2018 Tournament Of Stars: Day 3 Standouts
CARY, N.C. — The final day of games wrapped up Thursday afternoon at USA Baseball’s Tournament of Stars. If you missed recaps of the standout players from games on Tuesday and Wednesday you can find those below:
Below you can find reports and video of some of the most impressive prospects from Thursday’s action.
Nasim Nunez | MIF | Collins Hill HS, Suwanee, Ga.
No surprises here, after middle infielders impressed on days one and two of games, we’re starting with another exciting middle infielder after day three in Nasim Nunez. The 5-foot-8, 150-pound infielder showed terrific defensive actions and quick hands during Monday’s workout, showing the ability to make throws off-balance from multiple angles, with quick hands around the bag and exceptional footwork.
A switch-hitter with a small frame, Nunez doesn’t have much in the way of raw power, but he showed solid feel for the barrel Thursday morning, going 3-for-4 with three singles. His first was a soft line drive back up the middle against an 88 mph fastball, his second a single through the four-hole on an 81 mph slider and his third an infield single in which he clocked a 4.17 second run time out of the lefthanded batter’s box—an above average home-to-first time.
Nunez hopped on the mound earlier in the tournament, though he’s more of a pro prospect as a shortstop with plus defensive potential in the middle of the diamond.
Jared Jones | RHP/OF | La Mirada (Calif.) HS
Committed: Southern California
The sole member of the 2020 class to make Baseball America’s High School All-America teams, Jones already showed his strong arm on the mound Tuesday when he worked in the mid-90s with a solid curveball. On Thursday, he showcase his potential with the bat.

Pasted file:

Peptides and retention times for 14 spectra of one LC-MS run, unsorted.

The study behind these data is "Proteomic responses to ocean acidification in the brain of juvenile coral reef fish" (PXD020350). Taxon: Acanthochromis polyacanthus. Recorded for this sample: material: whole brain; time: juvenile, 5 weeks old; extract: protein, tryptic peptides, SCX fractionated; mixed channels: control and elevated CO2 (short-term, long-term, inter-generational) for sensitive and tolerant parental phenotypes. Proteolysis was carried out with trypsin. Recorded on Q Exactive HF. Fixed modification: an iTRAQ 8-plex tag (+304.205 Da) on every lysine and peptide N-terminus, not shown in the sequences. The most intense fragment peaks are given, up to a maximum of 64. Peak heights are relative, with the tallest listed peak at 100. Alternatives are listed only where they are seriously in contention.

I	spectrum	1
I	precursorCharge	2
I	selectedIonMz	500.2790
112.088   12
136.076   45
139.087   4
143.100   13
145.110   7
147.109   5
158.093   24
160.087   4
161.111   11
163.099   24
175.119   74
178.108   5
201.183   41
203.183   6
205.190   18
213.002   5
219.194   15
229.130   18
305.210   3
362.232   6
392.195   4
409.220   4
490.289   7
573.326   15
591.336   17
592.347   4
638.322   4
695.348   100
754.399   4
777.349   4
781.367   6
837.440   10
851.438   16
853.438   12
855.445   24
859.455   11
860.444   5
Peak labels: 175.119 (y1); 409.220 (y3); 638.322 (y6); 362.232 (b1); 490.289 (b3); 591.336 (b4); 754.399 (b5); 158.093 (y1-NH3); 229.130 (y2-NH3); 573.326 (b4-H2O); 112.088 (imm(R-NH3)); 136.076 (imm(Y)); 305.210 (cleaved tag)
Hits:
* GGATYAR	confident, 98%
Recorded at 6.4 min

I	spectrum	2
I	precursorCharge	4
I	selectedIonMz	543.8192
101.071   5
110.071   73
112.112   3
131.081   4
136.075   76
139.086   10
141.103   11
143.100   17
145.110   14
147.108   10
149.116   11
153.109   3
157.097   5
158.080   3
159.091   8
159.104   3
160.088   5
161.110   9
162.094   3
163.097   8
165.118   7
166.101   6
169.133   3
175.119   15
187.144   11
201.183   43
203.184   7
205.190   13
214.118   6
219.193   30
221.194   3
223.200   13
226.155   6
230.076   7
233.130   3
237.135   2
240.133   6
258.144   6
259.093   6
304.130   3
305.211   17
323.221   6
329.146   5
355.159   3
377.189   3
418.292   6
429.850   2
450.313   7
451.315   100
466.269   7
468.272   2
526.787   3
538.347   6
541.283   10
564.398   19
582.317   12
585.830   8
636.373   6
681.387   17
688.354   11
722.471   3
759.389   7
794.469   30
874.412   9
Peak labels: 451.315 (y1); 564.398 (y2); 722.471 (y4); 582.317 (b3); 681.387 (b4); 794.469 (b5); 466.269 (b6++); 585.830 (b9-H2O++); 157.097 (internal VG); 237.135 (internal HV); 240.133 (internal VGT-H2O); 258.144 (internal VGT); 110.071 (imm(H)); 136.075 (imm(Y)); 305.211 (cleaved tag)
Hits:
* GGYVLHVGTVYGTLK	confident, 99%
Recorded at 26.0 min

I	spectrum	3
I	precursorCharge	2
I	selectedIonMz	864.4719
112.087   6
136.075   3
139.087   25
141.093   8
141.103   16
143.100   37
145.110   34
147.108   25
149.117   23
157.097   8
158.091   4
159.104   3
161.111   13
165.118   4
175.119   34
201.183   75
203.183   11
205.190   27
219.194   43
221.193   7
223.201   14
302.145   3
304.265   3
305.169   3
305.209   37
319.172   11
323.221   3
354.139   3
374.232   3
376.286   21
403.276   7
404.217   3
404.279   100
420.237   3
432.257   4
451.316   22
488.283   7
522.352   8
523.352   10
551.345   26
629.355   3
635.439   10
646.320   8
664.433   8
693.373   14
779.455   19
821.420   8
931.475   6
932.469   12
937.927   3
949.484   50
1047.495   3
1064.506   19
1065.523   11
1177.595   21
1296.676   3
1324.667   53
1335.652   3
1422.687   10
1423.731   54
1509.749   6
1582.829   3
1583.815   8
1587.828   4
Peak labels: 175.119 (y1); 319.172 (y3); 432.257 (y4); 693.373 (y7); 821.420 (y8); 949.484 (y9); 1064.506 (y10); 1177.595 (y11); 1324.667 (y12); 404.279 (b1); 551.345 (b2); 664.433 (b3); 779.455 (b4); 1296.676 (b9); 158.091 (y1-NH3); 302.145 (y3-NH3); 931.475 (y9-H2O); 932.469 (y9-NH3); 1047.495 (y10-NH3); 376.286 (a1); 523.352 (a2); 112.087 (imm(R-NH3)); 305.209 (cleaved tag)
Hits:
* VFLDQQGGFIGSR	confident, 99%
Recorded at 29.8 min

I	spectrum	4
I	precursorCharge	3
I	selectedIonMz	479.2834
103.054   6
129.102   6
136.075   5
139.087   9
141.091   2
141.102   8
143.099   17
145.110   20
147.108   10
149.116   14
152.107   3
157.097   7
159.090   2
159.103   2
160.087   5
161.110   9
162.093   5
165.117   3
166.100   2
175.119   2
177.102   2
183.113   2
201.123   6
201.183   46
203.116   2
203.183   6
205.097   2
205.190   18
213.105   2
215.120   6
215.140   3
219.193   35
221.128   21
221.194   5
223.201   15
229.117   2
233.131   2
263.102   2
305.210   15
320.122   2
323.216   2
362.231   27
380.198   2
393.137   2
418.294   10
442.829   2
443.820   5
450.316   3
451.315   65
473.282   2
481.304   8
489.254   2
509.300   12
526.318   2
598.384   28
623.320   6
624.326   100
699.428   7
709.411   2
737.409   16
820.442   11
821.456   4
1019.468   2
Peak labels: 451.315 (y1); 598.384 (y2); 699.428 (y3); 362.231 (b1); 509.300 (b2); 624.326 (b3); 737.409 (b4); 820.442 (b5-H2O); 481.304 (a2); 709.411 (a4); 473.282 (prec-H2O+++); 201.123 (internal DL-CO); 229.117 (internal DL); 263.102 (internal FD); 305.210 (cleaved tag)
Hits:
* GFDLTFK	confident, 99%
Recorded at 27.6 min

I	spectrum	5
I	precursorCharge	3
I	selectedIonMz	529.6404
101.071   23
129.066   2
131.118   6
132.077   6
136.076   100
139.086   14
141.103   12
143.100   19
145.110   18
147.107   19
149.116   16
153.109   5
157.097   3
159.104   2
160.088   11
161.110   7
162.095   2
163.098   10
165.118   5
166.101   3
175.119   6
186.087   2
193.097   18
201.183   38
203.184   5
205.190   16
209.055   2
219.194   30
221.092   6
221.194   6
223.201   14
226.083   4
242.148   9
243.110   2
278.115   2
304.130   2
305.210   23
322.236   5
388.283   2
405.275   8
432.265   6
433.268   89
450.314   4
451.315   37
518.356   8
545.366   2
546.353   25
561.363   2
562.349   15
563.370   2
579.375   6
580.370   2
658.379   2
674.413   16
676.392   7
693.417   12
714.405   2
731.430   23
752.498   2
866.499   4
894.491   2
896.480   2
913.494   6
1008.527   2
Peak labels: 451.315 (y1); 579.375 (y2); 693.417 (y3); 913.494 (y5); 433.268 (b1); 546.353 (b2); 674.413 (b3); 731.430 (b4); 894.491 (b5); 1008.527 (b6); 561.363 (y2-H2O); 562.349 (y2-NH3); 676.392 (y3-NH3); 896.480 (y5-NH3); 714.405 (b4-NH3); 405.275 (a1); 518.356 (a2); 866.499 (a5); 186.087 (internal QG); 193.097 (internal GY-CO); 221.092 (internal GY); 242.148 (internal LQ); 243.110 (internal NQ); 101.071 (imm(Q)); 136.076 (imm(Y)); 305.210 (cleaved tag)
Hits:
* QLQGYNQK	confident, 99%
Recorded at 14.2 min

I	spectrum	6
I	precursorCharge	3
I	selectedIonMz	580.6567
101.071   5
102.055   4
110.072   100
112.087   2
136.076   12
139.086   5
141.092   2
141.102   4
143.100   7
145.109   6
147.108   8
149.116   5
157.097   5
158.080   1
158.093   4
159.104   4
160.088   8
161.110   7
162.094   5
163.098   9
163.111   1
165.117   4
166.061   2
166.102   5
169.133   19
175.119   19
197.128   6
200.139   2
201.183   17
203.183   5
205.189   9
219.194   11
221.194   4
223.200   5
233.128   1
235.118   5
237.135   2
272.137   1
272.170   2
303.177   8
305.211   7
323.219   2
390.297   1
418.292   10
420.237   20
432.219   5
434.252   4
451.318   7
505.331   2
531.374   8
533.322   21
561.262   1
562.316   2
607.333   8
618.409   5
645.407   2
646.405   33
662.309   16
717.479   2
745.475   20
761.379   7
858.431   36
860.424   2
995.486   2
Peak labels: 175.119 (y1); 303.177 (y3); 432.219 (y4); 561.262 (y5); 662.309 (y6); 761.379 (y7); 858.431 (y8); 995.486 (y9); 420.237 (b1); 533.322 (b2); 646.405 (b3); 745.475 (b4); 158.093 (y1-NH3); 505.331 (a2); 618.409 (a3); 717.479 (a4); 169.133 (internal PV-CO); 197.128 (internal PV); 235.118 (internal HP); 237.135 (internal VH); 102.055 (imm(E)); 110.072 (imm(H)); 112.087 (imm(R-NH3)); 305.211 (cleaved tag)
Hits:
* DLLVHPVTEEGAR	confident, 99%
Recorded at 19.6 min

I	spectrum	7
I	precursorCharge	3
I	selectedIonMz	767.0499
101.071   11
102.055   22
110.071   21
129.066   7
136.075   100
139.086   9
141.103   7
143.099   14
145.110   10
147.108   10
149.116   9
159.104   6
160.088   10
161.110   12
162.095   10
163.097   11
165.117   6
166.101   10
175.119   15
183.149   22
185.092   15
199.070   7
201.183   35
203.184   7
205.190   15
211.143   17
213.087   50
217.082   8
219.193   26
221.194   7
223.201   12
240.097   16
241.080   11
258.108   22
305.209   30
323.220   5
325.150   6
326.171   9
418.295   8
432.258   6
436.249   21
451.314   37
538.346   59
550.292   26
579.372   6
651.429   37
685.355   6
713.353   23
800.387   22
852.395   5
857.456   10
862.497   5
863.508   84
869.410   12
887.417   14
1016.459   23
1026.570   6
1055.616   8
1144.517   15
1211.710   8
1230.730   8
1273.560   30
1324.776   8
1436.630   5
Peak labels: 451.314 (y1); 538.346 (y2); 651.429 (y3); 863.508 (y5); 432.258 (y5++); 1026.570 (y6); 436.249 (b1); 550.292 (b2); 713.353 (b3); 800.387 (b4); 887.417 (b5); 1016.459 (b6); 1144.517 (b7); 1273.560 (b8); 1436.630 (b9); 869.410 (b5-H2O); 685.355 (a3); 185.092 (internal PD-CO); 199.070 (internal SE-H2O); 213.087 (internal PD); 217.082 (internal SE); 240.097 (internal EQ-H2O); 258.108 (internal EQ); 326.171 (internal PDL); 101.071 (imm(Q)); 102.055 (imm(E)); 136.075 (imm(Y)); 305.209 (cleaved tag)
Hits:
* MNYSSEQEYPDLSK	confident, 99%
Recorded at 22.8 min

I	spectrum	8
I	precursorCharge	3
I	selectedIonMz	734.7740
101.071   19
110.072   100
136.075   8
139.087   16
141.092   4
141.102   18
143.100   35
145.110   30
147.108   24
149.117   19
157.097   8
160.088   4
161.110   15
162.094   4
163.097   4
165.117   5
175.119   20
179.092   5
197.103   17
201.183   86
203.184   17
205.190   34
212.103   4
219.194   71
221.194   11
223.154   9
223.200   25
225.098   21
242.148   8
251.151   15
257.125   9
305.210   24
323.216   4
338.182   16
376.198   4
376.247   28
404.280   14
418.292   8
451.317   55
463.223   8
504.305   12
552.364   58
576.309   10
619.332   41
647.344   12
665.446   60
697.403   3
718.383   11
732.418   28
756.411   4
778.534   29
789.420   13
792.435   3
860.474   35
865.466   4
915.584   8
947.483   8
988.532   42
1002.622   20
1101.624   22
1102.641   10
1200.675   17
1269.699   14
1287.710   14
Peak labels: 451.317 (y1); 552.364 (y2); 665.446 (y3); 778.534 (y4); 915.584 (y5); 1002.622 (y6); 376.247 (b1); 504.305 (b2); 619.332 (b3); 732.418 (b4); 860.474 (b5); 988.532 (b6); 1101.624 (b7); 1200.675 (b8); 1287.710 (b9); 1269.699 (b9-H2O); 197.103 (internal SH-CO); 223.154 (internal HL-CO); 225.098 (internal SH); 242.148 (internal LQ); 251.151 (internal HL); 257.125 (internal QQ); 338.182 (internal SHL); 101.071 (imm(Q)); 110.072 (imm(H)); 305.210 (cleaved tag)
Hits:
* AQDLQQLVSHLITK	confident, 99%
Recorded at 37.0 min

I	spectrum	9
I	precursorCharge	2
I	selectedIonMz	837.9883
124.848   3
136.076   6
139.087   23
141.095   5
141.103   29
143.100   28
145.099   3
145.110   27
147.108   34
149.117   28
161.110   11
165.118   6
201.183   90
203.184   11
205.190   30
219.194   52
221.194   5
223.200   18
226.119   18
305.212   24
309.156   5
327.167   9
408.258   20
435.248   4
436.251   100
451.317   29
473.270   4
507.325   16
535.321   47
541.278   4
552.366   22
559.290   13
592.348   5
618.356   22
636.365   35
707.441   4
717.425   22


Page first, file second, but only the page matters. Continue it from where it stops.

Though the Southern California commit went just 1-for-5 in the batter’s box, his hit in his first plate appearance was one of the most impressive of the game. Jones turned on an 87 mph fastball from lefthander Josh Hahn (Huntington Beach (Calif.) HS) and hit the ball to deep center field, burning the defender and trotting into third for a standup triple.
Jones has a quick bat and sets up with a slightly narrow stance with a small toe tap for timing, but the quickness of his hands leads to more thump than might be expected out of a 5-foot-11, 181-pound frame. He’s shaping up as one of the more exciting prospects of the 2020 draft class, in what’s expected to be a strong crop of Southern California prospects in two years.
For La Mirada this spring, Jones hit .431 with 13 doubles, a triple and three home runs while posting a 0.80 ERA with 99 strikeouts and 25 walks in 70 innings on the mound. He’s currently legitimate pro prospect both ways.
Riley Cornelio | RHP | Pine Creek HS, Colorado Springs, Col.
Committed: Texas Christian
The final line won't show it, but Cornelio showed some impressive stuff Thursday afternoon before unraveling a bit in his final inning of work.
A 6-foot-2,184-pound righthander committed to TCU, Cornelio has long limbs with a frame that can continue to add weight, as well as a quick arm that generated low-90s fastballs up to 94 at their best. Cornelio throws with some effort and has a significant head whack through his delivery, as well as some plunge/stabbing action in the back.
However, the pure stuff is interesting, with a fastball that shows occasional—but not consistent—arm-side run and a solid, three-quarters breaking ball in the 76-80 mph range with above-average spin. Cornelio relied on just those pitches during his first two innings before breaking out an 82-85 mph changeup in the third inning with solid arm speed and fading action. The pitch generated several swings and misses and he showed good feel to locate the offering down in the zone.